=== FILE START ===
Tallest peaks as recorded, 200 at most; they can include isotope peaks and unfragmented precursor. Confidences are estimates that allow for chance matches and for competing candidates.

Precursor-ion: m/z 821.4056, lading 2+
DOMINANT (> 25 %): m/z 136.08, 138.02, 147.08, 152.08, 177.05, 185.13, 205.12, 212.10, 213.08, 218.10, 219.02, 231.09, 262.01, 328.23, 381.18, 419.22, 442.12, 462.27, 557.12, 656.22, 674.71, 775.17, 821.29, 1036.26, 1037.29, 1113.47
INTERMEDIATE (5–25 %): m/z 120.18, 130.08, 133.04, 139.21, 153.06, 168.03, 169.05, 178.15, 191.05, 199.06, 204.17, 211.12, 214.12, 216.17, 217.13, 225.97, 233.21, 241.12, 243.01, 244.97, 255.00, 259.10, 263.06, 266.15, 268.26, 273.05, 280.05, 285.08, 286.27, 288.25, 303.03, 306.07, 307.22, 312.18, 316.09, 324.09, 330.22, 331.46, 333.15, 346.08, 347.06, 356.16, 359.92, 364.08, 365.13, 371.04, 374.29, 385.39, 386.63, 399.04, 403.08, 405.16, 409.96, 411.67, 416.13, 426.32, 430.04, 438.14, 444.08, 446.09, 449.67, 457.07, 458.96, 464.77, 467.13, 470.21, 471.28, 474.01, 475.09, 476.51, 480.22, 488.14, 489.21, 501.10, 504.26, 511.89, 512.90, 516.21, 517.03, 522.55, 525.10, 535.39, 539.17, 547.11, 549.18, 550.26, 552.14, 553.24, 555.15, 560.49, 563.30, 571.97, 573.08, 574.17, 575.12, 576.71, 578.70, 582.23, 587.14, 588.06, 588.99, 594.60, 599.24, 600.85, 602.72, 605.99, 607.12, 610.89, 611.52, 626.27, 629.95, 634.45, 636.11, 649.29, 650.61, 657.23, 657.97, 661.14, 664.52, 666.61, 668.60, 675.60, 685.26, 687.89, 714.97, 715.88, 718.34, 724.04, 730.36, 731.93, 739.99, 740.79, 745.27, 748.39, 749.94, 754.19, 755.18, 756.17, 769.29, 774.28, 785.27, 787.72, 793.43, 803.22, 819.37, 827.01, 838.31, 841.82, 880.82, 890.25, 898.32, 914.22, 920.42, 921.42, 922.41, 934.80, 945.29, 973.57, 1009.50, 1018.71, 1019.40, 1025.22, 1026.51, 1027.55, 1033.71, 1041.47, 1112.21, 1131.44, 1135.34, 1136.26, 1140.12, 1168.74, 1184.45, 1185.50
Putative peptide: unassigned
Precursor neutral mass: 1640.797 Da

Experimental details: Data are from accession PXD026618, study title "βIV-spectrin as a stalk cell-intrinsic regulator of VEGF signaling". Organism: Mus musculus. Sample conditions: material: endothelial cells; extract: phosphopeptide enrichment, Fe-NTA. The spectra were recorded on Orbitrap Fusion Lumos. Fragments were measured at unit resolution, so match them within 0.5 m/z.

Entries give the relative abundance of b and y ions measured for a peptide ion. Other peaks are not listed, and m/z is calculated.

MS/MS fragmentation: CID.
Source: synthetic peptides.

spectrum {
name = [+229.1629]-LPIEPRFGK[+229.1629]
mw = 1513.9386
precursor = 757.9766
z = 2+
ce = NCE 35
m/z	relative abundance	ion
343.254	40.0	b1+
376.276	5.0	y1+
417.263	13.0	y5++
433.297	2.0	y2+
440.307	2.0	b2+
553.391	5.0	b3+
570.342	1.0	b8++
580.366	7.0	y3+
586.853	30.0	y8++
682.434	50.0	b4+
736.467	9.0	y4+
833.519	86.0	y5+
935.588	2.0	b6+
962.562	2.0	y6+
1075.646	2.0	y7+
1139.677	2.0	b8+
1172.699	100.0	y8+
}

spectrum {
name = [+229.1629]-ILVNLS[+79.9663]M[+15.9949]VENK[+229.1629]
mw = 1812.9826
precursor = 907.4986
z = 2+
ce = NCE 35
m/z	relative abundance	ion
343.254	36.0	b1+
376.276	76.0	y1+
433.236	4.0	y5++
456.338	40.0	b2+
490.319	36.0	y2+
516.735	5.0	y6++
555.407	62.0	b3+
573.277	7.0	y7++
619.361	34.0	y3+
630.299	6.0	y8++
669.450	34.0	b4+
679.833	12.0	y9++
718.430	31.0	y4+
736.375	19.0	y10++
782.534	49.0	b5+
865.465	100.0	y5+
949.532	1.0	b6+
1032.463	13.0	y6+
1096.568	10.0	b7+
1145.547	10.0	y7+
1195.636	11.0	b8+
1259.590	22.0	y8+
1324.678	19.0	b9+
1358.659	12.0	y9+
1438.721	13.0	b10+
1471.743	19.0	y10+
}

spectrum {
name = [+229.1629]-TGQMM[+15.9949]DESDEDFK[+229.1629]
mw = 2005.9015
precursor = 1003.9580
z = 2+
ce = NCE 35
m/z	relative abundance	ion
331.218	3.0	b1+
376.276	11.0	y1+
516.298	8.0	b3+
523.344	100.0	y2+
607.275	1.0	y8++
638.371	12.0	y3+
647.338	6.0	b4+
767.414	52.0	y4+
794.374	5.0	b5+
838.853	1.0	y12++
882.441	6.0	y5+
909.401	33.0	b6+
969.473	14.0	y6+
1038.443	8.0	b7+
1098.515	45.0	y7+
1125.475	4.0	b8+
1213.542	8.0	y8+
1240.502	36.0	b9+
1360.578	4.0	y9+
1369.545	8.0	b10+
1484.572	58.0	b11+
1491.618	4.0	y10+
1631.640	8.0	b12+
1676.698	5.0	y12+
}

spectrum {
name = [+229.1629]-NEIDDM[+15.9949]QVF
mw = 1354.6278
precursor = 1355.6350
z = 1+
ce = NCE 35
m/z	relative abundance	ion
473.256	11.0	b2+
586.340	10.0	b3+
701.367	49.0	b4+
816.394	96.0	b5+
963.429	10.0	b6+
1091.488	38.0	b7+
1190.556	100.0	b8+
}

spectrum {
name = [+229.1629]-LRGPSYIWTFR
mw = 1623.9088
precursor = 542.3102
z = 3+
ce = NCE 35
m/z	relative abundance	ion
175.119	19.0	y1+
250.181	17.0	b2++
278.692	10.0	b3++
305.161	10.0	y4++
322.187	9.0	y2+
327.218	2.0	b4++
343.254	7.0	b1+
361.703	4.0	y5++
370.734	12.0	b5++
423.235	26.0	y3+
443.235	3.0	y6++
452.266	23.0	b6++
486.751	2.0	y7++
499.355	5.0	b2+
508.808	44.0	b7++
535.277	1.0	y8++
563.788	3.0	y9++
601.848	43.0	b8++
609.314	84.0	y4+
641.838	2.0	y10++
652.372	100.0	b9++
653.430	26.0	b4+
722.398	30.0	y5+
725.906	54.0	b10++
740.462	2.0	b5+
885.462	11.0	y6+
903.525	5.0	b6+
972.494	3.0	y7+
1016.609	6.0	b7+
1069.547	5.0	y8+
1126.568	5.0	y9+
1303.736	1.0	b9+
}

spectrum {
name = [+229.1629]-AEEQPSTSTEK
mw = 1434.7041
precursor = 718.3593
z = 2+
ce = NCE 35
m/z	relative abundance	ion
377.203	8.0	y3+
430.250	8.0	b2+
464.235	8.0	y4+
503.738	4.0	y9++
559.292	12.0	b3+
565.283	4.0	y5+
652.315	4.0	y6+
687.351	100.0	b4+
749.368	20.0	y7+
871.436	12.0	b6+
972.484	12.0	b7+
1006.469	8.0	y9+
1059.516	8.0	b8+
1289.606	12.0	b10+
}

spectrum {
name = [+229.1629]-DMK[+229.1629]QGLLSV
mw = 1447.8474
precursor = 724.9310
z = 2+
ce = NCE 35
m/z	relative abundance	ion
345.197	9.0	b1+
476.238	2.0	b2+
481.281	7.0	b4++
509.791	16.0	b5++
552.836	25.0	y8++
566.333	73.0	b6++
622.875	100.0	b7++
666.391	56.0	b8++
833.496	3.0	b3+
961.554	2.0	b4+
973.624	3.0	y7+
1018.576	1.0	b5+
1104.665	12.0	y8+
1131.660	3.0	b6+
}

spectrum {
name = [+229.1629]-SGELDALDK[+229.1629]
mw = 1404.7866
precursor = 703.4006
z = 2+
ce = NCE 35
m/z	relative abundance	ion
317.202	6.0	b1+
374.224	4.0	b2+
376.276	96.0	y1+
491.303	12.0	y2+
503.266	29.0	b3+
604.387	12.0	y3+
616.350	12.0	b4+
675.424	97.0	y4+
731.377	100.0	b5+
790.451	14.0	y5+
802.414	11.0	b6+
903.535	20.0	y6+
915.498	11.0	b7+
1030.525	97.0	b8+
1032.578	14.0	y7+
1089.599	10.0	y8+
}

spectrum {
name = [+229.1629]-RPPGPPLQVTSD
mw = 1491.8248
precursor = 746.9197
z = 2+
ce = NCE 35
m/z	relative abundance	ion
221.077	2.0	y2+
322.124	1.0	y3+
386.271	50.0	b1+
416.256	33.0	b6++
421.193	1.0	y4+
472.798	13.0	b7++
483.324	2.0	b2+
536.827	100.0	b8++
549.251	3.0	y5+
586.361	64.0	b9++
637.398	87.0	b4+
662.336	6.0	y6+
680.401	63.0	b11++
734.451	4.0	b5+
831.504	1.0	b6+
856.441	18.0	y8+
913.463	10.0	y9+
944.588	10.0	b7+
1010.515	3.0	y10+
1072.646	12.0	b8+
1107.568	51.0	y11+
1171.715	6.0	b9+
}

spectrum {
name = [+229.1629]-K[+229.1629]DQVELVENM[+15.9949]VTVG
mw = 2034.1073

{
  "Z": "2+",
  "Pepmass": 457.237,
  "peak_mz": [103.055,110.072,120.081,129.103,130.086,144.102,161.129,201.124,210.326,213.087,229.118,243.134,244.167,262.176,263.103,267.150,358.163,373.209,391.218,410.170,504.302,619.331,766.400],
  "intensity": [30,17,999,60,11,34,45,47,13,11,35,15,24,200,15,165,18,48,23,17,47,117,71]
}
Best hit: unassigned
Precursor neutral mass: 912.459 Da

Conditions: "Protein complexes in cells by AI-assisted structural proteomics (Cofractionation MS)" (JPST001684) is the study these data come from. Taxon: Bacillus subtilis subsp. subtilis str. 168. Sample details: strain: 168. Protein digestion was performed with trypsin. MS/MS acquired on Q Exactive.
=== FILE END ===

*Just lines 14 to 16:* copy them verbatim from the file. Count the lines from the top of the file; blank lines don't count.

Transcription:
precursor = 757.9766
z = 2+
ce = NCE 35